Bus Stop Classics: 1950’s Alfa Romeo Buses – Mass Transportation Con Verve

Think Alfa Romeo and your mind’s eye will most likely conjure up a beautiful red roadster or lithesome coupe, both powered by a high-revving DOHC engine that is both powerful and visually a work of art.  But buses (and trucks) were once a major part of the company’s product line.  As we’ve recently reviewed the Mercedes O6600H and the Krauss Maffei KML 110 coaches; both produced in the decade of the 1950’s, let’s look at several buses that Alfa built during that same period.

Alfa Romeo 110 

Alfa Romeo 130 

First a little history.  Pre-war, Alfa built some of the largest motor coaches in Europe…

Alfa Romeo 500A (both pictures)

And during the immediate post-war period, they made some highly stylized conventional designs…

But the 1950’s was the “Golden Age” for the company’s motor coach division.  The bus above is the 140/150A urban transit coach.  The 140/150 was built from 1950 – 58, and was used primarily in Milan.  It came in two and three axle versions with the three axle model twelve meters (39 ft) long.  It could seat 46, and used a big Alfa 12.5 litre inline six cylinder front-mounted gas engine that pushed out 140 horsepower.

A articulated model was also produced and could hold one-hundred fifty; both seated and standing.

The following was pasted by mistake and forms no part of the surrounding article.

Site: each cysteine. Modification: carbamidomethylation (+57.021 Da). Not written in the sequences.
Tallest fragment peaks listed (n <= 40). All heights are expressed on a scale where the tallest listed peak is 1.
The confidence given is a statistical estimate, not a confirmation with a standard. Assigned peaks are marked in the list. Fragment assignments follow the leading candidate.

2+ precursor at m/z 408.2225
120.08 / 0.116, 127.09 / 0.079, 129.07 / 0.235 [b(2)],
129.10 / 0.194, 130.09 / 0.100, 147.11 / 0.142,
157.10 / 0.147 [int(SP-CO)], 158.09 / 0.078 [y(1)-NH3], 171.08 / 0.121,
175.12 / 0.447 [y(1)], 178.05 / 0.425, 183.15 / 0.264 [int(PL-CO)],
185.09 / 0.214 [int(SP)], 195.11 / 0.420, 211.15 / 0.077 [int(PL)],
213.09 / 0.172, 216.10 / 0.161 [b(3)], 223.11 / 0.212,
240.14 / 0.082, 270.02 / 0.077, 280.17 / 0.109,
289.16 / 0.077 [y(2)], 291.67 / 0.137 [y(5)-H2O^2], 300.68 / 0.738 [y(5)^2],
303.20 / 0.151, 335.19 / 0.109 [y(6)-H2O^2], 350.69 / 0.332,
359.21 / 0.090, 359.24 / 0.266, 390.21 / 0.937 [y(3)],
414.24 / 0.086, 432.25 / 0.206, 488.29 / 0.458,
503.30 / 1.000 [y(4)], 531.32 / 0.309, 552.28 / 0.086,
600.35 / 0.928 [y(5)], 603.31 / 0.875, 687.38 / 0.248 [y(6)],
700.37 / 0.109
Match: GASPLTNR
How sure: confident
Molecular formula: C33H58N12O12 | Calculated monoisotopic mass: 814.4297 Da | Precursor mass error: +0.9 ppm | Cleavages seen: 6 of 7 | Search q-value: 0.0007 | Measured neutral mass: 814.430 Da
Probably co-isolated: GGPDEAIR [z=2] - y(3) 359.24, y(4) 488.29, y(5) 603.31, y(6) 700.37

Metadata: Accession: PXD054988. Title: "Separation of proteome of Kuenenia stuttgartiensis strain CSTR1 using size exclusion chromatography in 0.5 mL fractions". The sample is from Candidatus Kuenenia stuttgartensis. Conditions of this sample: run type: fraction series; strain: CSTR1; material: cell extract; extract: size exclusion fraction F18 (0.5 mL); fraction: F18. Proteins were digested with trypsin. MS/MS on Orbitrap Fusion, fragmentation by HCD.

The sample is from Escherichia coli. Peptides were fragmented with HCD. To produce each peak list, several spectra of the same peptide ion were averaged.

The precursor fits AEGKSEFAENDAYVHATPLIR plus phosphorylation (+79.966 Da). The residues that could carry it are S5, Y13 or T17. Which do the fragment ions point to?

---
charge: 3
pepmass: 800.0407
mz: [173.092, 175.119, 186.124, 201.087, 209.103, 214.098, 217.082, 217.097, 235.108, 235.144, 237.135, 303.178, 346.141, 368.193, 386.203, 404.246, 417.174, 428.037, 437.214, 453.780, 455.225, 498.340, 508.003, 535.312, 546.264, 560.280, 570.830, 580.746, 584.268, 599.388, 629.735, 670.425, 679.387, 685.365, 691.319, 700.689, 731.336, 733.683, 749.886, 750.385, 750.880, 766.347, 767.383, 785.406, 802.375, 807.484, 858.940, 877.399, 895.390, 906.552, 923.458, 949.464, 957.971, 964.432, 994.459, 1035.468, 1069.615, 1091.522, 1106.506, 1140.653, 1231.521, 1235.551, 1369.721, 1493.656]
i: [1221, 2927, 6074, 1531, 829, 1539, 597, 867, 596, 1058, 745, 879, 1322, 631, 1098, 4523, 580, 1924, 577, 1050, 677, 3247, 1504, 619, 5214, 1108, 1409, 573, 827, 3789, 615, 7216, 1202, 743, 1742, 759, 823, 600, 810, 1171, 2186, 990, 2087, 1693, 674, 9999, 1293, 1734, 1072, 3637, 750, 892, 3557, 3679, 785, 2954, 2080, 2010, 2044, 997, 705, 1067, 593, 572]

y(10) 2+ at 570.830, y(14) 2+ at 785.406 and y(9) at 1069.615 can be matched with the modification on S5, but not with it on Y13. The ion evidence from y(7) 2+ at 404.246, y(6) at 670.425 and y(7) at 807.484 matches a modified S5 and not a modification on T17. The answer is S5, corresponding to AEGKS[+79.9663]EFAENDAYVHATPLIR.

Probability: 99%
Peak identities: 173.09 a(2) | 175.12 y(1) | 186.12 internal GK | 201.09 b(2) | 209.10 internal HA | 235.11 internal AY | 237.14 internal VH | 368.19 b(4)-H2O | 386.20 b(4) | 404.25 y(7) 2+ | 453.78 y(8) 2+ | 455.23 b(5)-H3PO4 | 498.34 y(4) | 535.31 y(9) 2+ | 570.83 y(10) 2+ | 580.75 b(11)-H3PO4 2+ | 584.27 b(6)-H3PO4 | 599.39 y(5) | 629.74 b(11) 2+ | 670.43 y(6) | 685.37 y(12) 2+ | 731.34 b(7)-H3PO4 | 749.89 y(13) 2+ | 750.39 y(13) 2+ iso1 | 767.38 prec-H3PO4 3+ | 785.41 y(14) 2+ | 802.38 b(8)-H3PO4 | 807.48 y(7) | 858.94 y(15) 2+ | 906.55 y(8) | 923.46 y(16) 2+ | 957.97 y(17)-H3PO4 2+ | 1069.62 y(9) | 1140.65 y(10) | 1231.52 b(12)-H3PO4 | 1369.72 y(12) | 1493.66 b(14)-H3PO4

The trolley bus model was perhaps the most popular – it was also made in both single body and articulated versions.  Note the steerable rear axle  in the photo directly above.

For intercity travel, Alfa produced the 800/900A – made from 1952 to 1956.  Like the Krauss Maffei, this was Alfa’s first semi-monocoque body design (no separate body and chassis).

It came in several different lengths, but most were ten meters (32 ft) long, seating thirty-five.  Engine was a front-mounted Alfa 1606 9.5 litre diesel inline six, with 130 horsepower.

Alfa made several more models and continued to produce buses until the mid-60’s – it’s last coach was the “Mille” (1000).  After 1964, the company exited the bus and heavy truck market, though some smaller commercial trucks were made until 1974.

I’d like to take a ride in an Alfa bus – just to see if it is imbued with the same spirit of enthusiasm and élan that its smaller, more famous products were noted for…likely not, but one can always dream…